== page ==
- 2 Samuel 11:26-12:13a & Psalm 51:1-12
- Ephesians 4:1-16
- John 6:24-35
This week’s first reading in the RCL continues the story of David’s sexual liaison with Bath-Sheba, the wife of one of his senior officers. Having arranged for Uriah to be murdered on the battlefront, David is now able to add Bath-Sheba to his collection of wives.
The heart of the story concerns God’s rebuke of David for his sin. This was couched in the famous parable of the poor farmer whose only sheep was taken for the pleasure of a rich neighbor who had many many animals in his flock.
The use of such “case studies” when seeking to gain the ruler’s decision on a particular case is also known from other stories in the OT. A similar device appears in 2Sam 14 when a woman from Tekoa (later the home village of the prophet Amos) is used by another of David’s officials to engage the king on a difficult personal matter.
The punishment that befalls David and Bath-Sheba is harsh and unremitting. The child born as a result of their passion will become ill and die. Worse still, if that is possible, their family will never be free from intrigue and violence:
Now therefore the sword shall never depart from your house,
for you have despised me,
and have taken the wife of Uriah the Hittite to be your wife.
Thus says the LORD:
“I will raise up trouble against you from within your own house;
and I will take your wives before your eyes, and give them to your neighbor,
and he shall lie with your wives in the sight of this very sun.
For you did it secretly;
but I will do this thing before all Israel,
and before the sun.”
This grim prophecy will be worked out in the narratives that follow in 2 Samuel and 1 Kings.
While the narrative corrects the abuse perpetrated by David, the story still leaves much to be desired as a moral text. There is no hint of challenging the royal prerogative to take other men’s wives, nor indeed to enjoy sexual relations with multiple partners drawn from the harem. We are still very much in an ancient patriarchal society. There is little of the “Kingdom values” proclaimed by Jesus in such a story.
Like so much of the biblical texts — including such cultural icons as the Ten Commandments — the social realities reflected here come from, and reinforce, a world made by and for men.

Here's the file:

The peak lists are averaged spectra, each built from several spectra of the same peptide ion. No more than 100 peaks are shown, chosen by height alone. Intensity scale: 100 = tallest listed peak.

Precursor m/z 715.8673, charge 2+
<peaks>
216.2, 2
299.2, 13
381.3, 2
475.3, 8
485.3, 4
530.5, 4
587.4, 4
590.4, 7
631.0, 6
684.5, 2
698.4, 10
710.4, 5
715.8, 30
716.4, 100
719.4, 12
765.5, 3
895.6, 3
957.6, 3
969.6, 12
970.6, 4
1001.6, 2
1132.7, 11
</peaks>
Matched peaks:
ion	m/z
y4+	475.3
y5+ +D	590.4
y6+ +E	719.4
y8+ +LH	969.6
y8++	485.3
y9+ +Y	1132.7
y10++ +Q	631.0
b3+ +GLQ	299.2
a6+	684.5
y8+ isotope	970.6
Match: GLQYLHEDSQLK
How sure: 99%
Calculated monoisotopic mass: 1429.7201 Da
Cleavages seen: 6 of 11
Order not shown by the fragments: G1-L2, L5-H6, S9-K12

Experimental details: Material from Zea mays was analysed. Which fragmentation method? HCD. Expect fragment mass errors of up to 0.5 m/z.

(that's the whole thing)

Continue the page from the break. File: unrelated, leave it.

In Eph 4:1-6 we have a number of phrases intended to promote a sense of unity in a Christian community whose unity had been problematic: one body, one Spirit, one Lord, one faith, one baptism, one God …
“Faith” here seems to have moved from being a trusting attitude towards God (as seen in Jesus’ own practice and in the authentic writings of Paul) to become a noun, an “object” that is held and treasured. If that is correct, then this may another clue that we are dealing with a late 1C author whose views on this point are not unlike those found in Jude 3 (“contend for the faith that was once for all entrusted to the saints”).
These words continue to play a role in today’s church communities through their use in liturgies such as baptism services. That alone would make them words with a remarkable shelf life, and expressions of a deep continuity across the centuries.
The second part of this passage (vss. 7-16), develops the idea of underlying unity so as to include a diversity of gifts and ministries within the faith community.
It is not necessary to see lists such as we find here and in 1Cor 12:4-11 as definitive for church life in subsequent generations. It may be better to see both lists as time capsules that preserve a snapshot of how the early Christian communities associated with Paul organized their own lives together.
One of the interesting things to note is that the earlier snapshot (1Cor 12) tends to speak of functions, while the later document (Eph 4) now speaks of functionaries:
1 Cor 12:4-11
12:4 Now there are varieties of gifts, but the same Spirit; 12:5 and there are varieties of services, but the same Lord; 12:6 and there are varieties of activities, but it is the same God who activates all of them in everyone. 12:7 To each is given the manifestation of the Spirit for the common good.
12:8 To one is given through the Spirit the utterance of wisdom,
12:11 All these are activated by one and the same Spirit, who allots to each one individually just as the Spirit chooses.
4:11 The gifts he gave were that
some would be apostles,
4:12 equip the saints for the work of ministry, for building up the body of Christ, 4:13 until all of us come to the unity of the faith and of the knowledge of the Son of God, to maturity, to the measure of the full stature of Christ.
4:14 We must no longer be children, tossed to and fro and blown about by every wind of doctrine, by people’s trickery, by their craftiness in deceitful scheming. 4:15 But speaking the truth in love, we must grow up in every way into him who is the head, into Christ, 4:16 from whom the whole body, joined and knit together by every ligament with which it is equipped, as each part is working properly, promotes the body’s growth in building itself up in love.
What kind of community is presupposed by the description in 1Cor 12? Does the shift from functions exercised to functionaries—with the God-given authority to act within the Church—reflect a more settled vision of Christian community?
If we tried to describe the ways in which the Spirit of God is manifest in our own faith communities, what kind of list would we develop?
This is the second in a series of five Sundays that draws on John 6 for the Gospel: